It has always been hard to imagine that a God can walk amongst men, or even superheroes, but that is what Thor does. The concept naturally resolves to a point where Thor is seen no different to a superhero but this is where the beauty of his character foils. Thor is the Odinson with a regal lineage and a culture befitting of a Viking in middle England, trying to fit in a modern America. This has always been the challenge in making Thor accessible and interesting but rarely is it accomplished. Jason Aaron takes on the gauntlet to turn this eloquently dull Avenger into the august sovereign he was born to be. Jason has had decent runs on Incredible Hulk and Wolverine and the X-Men, but he is well known for his creator owned work on Scalped and The Other Side. His concepts are often well developed and executed but Thor may prove the worthy opponent. Esad Ribic is a Croatian artist whose previous work revolves around small subsidiary X-Men books and comic covers. As a relative unknown he brings a fantasy quality to the book and he seems to be settling into the book exceptionally well.
This current arc is flying in a Viking ship towards its finale. This issue brings together three separate sub-plots that have been cultivated since the first issue. It is tough enough that they involve three different eras but they all involve a Thor of differing ages: the youthful and reckless boy, the bold and well tempered Thor of present day and the boisterous and drunken old man of the future. Aaron and Ribic are building their story with not one but three Gods and a brand new heel: Gorr the God butcher.
Aaron has managed to keep Thor fresh by contrasting differing aspects of his personality that develop with age and experience. It’s a unique concept to take three personas of a single character and bring them together. Given how estranged and timid Thor can be on Earth, this is an exceptionally difficult challenge. This is where Esad Ribic comes in, as he places the noble warrior in a beautiful ethereal realm to which he is native. In this fantasy there are no recognisable places and no support cast outside of our protagonist. Esad distances this world from the Marvel universe and gives an enigmatic serenity to it. There are elegant Viking ships, ancient chainmail armours, and palatial locations for royalty. The pencilling is light and the tones are warm at dusk and cool at night. Svorcina colouring is wonderfully graded, but at times of emotion and action the inking is thicker and heavier. Gor has a dark grey appearance and his minions are black shadows compared to the lighter colours of the Odinson. Esad draws a truly regal Thor with a bolt upright posture poised for battle, whilst his physique could have been carved by Michelangelo. It is not defined by heavy outlines but with lighter detailing and subtle colouring to embody true magnificence. Most impressively Ribic is able to draw three unique protagonists with identifiable features, whilst maintaining an air of arrogance in all of them.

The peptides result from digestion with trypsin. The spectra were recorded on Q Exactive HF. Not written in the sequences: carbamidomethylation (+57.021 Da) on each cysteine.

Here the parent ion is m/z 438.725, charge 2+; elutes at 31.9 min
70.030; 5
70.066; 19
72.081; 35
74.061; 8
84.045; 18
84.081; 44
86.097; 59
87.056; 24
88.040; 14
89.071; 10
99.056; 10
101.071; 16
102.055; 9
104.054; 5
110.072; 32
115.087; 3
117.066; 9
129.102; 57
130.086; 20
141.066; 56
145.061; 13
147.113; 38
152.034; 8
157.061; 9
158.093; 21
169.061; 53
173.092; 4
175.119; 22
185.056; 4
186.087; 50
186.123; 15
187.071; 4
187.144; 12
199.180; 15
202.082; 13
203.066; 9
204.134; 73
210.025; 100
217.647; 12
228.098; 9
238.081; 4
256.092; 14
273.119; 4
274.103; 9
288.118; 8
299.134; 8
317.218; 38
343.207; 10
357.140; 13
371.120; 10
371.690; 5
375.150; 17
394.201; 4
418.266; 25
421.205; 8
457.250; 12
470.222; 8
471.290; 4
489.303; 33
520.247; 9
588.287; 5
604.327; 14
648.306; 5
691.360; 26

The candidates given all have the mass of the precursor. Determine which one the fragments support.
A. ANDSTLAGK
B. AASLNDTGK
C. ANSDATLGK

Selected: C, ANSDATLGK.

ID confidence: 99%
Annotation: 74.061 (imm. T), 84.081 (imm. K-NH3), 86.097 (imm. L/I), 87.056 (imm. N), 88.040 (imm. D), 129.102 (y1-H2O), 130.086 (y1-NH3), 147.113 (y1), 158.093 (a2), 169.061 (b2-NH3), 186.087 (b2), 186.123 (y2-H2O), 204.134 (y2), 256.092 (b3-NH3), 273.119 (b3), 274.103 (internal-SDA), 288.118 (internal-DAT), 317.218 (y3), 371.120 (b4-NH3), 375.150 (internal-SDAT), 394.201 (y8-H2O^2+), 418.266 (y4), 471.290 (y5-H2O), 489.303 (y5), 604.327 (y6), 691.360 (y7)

Gorr is a creature that has been disappointed by the deities of his time. He has spent too long on his knees in prayer and looked to far into the sky with hope. He steals and evolves a superpower in order to wreak vengeance; to butcher the Gods he once had faith in. Aaron takes the well-known themes of corruption and selfishness amongst superheroes and applies them to the deities. The classic loss of faith tenet, together with atheism and nihilism appear to obviously apply here. However Aaron chooses to steer clear from the messiness those ideas may bring. In a world where God walk amongst the people of Earth, it is a difficult analogy to interpret. Whilst ignoring the traditional idea of religion and worship, Aaron takes an antagonist to new heights of insanity and hatred. Gorr develops the Godbomb, a weapon the size of a planet ready to destroy the Gods. The exposition of the book is so impressive, that it feels completely natural to have three Thors coming together to prevent the destruction of their kind. The art is so incredible, the mood so perfect and the plot devices so well executed that this book has no business on a shelf of a comic shop. What it may lack in philosophical and theistic rhetoric it makes up for in superb mysticism and majestic artwork.
“Yes, lucky me, another one”